EGU General Assembly 2020
© Author(s) 2020. This work is distributed under
the Creative Commons Attribution 4.0 License.

Probabilistic Tsunami Hazard Analysis: High Performance Computing for Massive Scale Monte Carlo type Inundation Simulations

Steven J. Gibbons1, Manuel J. Castro Díaz2, Sylfest Glimsdal1, Carl Bonnevie Harbitz1, Maria Concetta Lorenzino3, Stefano Lorito3, Finn Løvholt1, Massimo Nazaria3, Fabrizio Romano3, Jorge Macías Sánchez2, Jacopo Selva3, Roberto Tonini3, José Manuel González Vida2, Manuela Volpe3, and Malte Vöge1
Steven J. Gibbons et al.
  • 1The Norwegian Geotechnical Institute (NGI), Oslo, Norway (
  • 2Universidad de Málaga (UMA), Málaga, Spain
  • 3National Institute of Geophysics and Volcanology (INGV), Rome/Bologna, Italy

Probabilistic Tsunami Hazard Analysis (PTHA) is an approach to quantifying the likelihood of exceeding a specified metric of tsunami inundation at a given location within a given time interval. It provides scientific guidance for decision making regarding coastal engineering and evacuation planning. PTHA requires a discretization of many potential tsunami source scenarios and an evaluation of the probability of each scenario. The classical approach of PTHA has been the quantification of the tsunami hazard offshore, while estimates of the inundation at a given coastal site have been limited to a few scenarios. PTHA, with an adequate discretization of source scenarios, combined with high-resolution inundation modelling, has been out of reach with existing models and computing capabilities with tens to hundreds of thousands of moderately intensive numerical simulations being required. In recent years, more efficient GPU-based High Performance Computing (HPC) facilities, together with efficient GPU-optimized shallow water type models for simulating tsunami inundation, have made a regional and local long-term hazard assessment feasible. PTHA is one of the so-called Pilot Demonstrators of the EC-funded ChEESE project (Center of Excellence for Exascale Computing in the Solid Earth) where a workflow has been developed with three main stages: source specification and discretization, efficient numerical inundation simulation for each scenario using the HySEA numerical tsunami propagation model, and hazard aggregation. HySEA calculates tsunami offshore propagation and inundation using a system of telescopic topo-bathymetric grids. In this presentation, we illustrate the workflows of the PTHA as implemented for HPC applications, including preliminary simulations carried out on intermediate scale GPU clusters. Finally, we delineate how planned upscaling to exascale applications can significantly increase the accuracy of local tsunami hazard analysis.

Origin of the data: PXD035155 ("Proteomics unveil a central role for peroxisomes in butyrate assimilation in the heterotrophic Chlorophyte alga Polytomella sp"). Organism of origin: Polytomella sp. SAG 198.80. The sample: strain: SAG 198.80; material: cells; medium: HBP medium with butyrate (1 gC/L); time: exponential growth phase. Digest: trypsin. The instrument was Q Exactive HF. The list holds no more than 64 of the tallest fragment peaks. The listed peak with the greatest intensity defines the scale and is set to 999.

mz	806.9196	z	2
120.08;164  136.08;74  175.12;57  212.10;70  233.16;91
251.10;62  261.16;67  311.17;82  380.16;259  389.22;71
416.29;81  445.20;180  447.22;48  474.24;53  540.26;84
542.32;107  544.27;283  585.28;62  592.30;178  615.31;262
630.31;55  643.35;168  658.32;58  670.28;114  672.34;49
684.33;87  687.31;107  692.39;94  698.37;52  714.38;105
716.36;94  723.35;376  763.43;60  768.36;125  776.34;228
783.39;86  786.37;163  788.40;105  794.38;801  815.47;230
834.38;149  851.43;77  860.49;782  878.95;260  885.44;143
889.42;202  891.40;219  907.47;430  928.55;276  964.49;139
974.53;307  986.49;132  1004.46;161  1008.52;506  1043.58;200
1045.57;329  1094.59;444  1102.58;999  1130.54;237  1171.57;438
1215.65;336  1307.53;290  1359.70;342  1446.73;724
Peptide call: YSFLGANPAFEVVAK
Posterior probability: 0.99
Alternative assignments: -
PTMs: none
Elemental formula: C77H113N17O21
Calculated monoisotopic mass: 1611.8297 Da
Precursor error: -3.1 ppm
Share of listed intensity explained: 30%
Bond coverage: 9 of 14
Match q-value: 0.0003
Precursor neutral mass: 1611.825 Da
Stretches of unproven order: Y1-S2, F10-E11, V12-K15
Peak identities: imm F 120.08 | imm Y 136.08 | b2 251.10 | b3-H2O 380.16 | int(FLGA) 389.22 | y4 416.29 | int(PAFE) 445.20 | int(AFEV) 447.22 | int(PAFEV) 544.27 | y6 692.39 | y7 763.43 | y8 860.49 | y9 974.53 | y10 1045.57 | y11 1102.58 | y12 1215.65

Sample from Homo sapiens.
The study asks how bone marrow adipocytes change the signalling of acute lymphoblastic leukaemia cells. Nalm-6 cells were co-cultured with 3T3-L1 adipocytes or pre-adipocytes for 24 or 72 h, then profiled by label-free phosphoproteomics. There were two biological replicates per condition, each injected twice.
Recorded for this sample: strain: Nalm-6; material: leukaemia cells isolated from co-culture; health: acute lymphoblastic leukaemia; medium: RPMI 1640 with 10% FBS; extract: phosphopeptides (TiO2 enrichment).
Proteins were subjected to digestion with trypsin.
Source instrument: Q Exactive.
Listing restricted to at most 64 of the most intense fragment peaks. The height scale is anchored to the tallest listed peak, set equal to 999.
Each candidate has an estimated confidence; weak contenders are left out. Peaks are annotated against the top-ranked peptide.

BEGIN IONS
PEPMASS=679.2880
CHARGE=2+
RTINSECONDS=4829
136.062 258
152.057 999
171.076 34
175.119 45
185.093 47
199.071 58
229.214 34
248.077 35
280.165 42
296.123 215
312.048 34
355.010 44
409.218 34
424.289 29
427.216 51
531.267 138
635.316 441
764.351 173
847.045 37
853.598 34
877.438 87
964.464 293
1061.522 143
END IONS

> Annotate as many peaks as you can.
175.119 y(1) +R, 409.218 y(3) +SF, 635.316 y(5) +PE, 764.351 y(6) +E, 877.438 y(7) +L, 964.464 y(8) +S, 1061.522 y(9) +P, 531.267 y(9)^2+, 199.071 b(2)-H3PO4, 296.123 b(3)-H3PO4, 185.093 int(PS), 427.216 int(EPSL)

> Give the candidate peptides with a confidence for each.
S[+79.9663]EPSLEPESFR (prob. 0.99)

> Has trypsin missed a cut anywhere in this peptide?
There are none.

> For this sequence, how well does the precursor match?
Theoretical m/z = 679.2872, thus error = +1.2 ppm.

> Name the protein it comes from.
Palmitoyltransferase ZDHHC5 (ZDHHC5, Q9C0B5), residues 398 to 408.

This work is partially funded by the European Union’s Horizon 2020 Research and Innovation Program under grant agreement No 823844 (ChEESE Center of Excellence,

How to cite: Gibbons, S. J., Díaz, M. J. C., Glimsdal, S., Harbitz, C. B., Lorenzino, M. C., Lorito, S., Løvholt, F., Nazaria, M., Romano, F., Sánchez, J. M., Selva, J., Tonini, R., Vida, J. M. G., Volpe, M., and Vöge, M.: Probabilistic Tsunami Hazard Analysis: High Performance Computing for Massive Scale Monte Carlo type Inundation Simulations, EGU General Assembly 2020, Online, 4–8 May 2020, EGU2020-8041,, 2020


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